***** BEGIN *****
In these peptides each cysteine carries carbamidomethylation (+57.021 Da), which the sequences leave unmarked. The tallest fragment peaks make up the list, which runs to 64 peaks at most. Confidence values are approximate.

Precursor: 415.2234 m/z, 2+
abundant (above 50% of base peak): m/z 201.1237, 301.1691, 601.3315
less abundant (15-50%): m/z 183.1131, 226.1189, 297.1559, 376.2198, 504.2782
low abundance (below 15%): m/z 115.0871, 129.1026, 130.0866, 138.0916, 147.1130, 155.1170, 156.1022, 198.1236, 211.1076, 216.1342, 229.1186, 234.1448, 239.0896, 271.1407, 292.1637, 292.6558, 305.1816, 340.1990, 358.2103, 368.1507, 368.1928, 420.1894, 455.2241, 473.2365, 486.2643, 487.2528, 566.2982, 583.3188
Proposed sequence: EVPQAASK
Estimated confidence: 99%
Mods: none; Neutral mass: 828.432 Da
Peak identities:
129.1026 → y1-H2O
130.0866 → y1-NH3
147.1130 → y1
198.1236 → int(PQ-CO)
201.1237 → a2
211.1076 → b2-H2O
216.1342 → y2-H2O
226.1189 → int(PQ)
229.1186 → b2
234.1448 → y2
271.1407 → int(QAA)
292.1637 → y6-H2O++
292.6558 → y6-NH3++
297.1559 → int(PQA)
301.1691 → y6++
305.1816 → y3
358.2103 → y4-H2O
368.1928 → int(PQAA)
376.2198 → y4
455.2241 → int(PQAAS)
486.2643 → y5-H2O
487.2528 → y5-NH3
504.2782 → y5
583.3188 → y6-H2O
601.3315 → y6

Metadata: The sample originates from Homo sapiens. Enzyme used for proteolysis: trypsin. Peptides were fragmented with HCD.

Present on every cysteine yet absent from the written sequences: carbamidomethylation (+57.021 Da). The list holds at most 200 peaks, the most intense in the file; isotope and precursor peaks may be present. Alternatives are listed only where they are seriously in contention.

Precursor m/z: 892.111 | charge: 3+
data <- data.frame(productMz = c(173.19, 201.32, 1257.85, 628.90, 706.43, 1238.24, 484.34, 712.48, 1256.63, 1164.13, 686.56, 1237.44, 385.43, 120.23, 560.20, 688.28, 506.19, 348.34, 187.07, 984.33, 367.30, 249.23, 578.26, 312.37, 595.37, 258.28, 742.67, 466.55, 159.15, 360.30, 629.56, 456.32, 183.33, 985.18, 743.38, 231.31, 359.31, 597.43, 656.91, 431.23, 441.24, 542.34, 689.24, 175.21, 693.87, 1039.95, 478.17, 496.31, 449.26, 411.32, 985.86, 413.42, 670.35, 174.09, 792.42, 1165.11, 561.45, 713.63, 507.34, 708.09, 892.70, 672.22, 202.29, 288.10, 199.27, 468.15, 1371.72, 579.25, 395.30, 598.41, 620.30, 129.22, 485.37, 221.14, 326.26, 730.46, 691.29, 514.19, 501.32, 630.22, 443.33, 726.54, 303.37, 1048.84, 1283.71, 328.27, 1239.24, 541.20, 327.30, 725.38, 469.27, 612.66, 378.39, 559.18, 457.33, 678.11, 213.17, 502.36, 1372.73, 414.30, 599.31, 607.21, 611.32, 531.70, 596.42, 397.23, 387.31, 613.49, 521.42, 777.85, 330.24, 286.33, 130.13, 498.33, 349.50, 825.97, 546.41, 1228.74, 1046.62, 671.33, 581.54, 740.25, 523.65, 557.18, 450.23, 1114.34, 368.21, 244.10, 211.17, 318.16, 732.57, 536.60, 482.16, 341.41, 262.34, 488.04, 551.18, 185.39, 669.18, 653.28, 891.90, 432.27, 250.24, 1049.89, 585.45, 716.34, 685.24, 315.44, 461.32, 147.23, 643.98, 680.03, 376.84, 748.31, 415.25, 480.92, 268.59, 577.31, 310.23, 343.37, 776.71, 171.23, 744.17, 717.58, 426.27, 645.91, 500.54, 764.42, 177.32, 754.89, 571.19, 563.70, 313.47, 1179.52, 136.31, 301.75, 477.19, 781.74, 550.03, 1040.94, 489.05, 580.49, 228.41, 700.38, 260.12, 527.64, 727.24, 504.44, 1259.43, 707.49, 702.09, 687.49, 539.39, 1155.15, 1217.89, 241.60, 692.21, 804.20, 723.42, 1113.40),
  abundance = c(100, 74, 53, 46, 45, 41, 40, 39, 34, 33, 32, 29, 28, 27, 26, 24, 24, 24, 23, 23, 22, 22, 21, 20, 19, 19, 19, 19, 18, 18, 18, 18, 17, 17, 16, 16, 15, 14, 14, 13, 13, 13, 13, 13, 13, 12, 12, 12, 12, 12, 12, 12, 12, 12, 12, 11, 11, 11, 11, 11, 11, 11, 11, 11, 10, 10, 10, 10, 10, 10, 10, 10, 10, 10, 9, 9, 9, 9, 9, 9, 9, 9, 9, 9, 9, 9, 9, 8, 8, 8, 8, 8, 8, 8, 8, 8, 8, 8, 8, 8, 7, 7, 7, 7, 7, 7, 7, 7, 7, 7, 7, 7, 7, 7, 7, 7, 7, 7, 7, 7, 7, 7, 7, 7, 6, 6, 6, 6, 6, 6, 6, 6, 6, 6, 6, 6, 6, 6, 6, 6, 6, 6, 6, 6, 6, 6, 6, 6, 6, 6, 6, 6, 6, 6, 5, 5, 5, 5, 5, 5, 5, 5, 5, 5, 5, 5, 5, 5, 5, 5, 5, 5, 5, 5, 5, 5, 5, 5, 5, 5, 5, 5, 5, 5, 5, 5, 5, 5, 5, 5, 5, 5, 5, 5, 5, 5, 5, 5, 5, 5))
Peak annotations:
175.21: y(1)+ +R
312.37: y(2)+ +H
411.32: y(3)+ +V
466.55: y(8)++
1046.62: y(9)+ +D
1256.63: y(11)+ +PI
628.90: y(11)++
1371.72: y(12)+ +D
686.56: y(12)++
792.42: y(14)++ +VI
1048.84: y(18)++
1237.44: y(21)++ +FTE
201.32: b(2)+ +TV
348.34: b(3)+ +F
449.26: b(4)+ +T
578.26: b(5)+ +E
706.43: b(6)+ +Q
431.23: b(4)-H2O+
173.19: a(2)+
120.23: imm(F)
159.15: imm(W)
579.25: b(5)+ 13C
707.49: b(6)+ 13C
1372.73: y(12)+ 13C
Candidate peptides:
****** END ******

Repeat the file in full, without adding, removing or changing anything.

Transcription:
In these peptides each cysteine carries carbamidomethylation (+57.021 Da), which the sequences leave unmarked. The tallest fragment peaks make up the list, which runs to 64 peaks at most. Confidence values are approximate.

Precursor: 415.2234 m/z, 2+
abundant (above 50% of base peak): m/z 201.1237, 301.1691, 601.3315
less abundant (15-50%): m/z 183.1131, 226.1189, 297.1559, 376.2198, 504.2782
low abundance (below 15%): m/z 115.0871, 129.1026, 130.0866, 138.0916, 147.1130, 155.1170, 156.1022, 198.1236, 211.1076, 216.1342, 229.1186, 234.1448, 239.0896, 271.1407, 292.1637, 292.6558, 305.1816, 340.1990, 358.2103, 368.1507, 368.1928, 420.1894, 455.2241, 473.2365, 486.2643, 487.2528, 566.2982, 583.3188
Proposed sequence: EVPQAASK
Estimated confidence: 99%
Mods: none; Neutral mass: 828.432 Da
Peak identities:
129.1026 → y1-H2O
130.0866 → y1-NH3
147.1130 → y1
198.1236 → int(PQ-CO)
201.1237 → a2
211.1076 → b2-H2O
216.1342 → y2-H2O
226.1189 → int(PQ)
229.1186 → b2
234.1448 → y2
271.1407 → int(QAA)
292.1637 → y6-H2O++
292.6558 → y6-NH3++
297.1559 → int(PQA)
301.1691 → y6++
305.1816 → y3
358.2103 → y4-H2O
368.1928 → int(PQAA)
376.2198 → y4
455.2241 → int(PQAAS)
486.2643 → y5-H2O
487.2528 → y5-NH3
504.2782 → y5
583.3188 → y6-H2O
601.3315 → y6

Metadata: The sample originates from Homo sapiens. Enzyme used for proteolysis: trypsin. Peptides were fragmented with HCD.

Present on every cysteine yet absent from the written sequences: carbamidomethylation (+57.021 Da). The list holds at most 200 peaks, the most intense in the file; isotope and precursor peaks may be present. Alternatives are listed only where they are seriously in contention.

Precursor m/z: 892.111 | charge: 3+
data <- data.frame(productMz = c(173.19, 201.32, 1257.85, 628.90, 706.43, 1238.24, 484.34, 712.48, 1256.63, 1164.13, 686.56, 1237.44, 385.43, 120.23, 560.20, 688.28, 506.19, 348.34, 187.07, 984.33, 367.30, 249.23, 578.26, 312.37, 595.37, 258.28, 742.67, 466.55, 159.15, 360.30, 629.56, 456.32, 183.33, 985.18, 743.38, 231.31, 359.31, 597.43, 656.91, 431.23, 441.24, 542.34, 689.24, 175.21, 693.87, 1039.95, 478.17, 496.31, 449.26, 411.32, 985.86, 413.42, 670.35, 174.09, 792.42, 1165.11, 561.45, 713.63, 507.34, 708.09, 892.70, 672.22, 202.29, 288.10, 199.27, 468.15, 1371.72, 579.25, 395.30, 598.41, 620.30, 129.22, 485.37, 221.14, 326.26, 730.46, 691.29, 514.19, 501.32, 630.22, 443.33, 726.54, 303.37, 1048.84, 1283.71, 328.27, 1239.24, 541.20, 327.30, 725.38, 469.27, 612.66, 378.39, 559.18, 457.33, 678.11, 213.17, 502.36, 1372.73, 414.30, 599.31, 607.21, 611.32, 531.70, 596.42, 397.23, 387.31, 613.49, 521.42, 777.85, 330.24, 286.33, 130.13, 498.33, 349.50, 825.97, 546.41, 1228.74, 1046.62, 671.33, 581.54, 740.25, 523.65, 557.18, 450.23, 1114.34, 368.21, 244.10, 211.17, 318.16, 732.57, 536.60, 482.16, 341.41, 262.34, 488.04, 551.18, 185.39, 669.18, 653.28, 891.90, 432.27, 250.24, 1049.89, 585.45, 716.34, 685.24, 315.44, 461.32, 147.23, 643.98, 680.03, 376.84, 748.31, 415.25, 480.92, 268.59, 577.31, 310.23, 343.37, 776.71, 171.23, 744.17, 717.58, 426.27, 645.91, 500.54, 764.42, 177.32, 754.89, 571.19, 563.70, 313.47, 1179.52, 136.31, 301.75, 477.19, 781.74, 550.03, 1040.94, 489.05, 580.49, 228.41, 700.38, 260.12, 527.64, 727.24, 504.44, 1259.43, 707.49, 702.09, 687.49, 539.39, 1155.15, 1217.89, 241.60, 692.21, 804.20, 723.42, 1113.40),
  abundance = c(100, 74, 53, 46, 45, 41, 40, 39, 34, 33, 32, 29, 28, 27, 26, 24, 24, 24, 23, 23, 22, 22, 21, 20, 19, 19, 19, 19, 18, 18, 18, 18, 17, 17, 16, 16, 15, 14, 14, 13, 13, 13, 13, 13, 13, 12, 12, 12, 12, 12, 12, 12, 12, 12, 12, 11, 11, 11, 11, 11, 11, 11, 11, 11, 10, 10, 10, 10, 10, 10, 10, 10, 10, 10, 9, 9, 9, 9, 9, 9, 9, 9, 9, 9, 9, 9, 9, 8, 8, 8, 8, 8, 8, 8, 8, 8, 8, 8, 8, 8, 7, 7, 7, 7, 7, 7, 7, 7, 7, 7, 7, 7, 7, 7, 7, 7, 7, 7, 7, 7, 7, 7, 7, 7, 6, 6, 6, 6, 6, 6, 6, 6, 6, 6, 6, 6, 6, 6, 6, 6, 6, 6, 6, 6, 6, 6, 6, 6, 6, 6, 6, 6, 6, 6, 5, 5, 5, 5, 5, 5, 5, 5, 5, 5, 5, 5, 5, 5, 5, 5, 5, 5, 5, 5, 5, 5, 5, 5, 5, 5, 5, 5, 5, 5, 5, 5, 5, 5, 5, 5, 5, 5, 5, 5, 5, 5, 5, 5, 5, 5))
Peak annotations:
175.21: y(1)+ +R
312.37: y(2)+ +H
411.32: y(3)+ +V
466.55: y(8)++
1046.62: y(9)+ +D
1256.63: y(11)+ +PI
628.90: y(11)++
1371.72: y(12)+ +D
686.56: y(12)++
792.42: y(14)++ +VI
1048.84: y(18)++
1237.44: y(21)++ +FTE
201.32: b(2)+ +TV
348.34: b(3)+ +F
449.26: b(4)+ +T
578.26: b(5)+ +E
706.43: b(6)+ +Q
431.23: b(4)-H2O+
173.19: a(2)+
120.23: imm(F)
159.15: imm(W)
579.25: b(5)+ 13C
707.49: b(6)+ 13C
1372.73: y(12)+ 13C
Candidate peptides: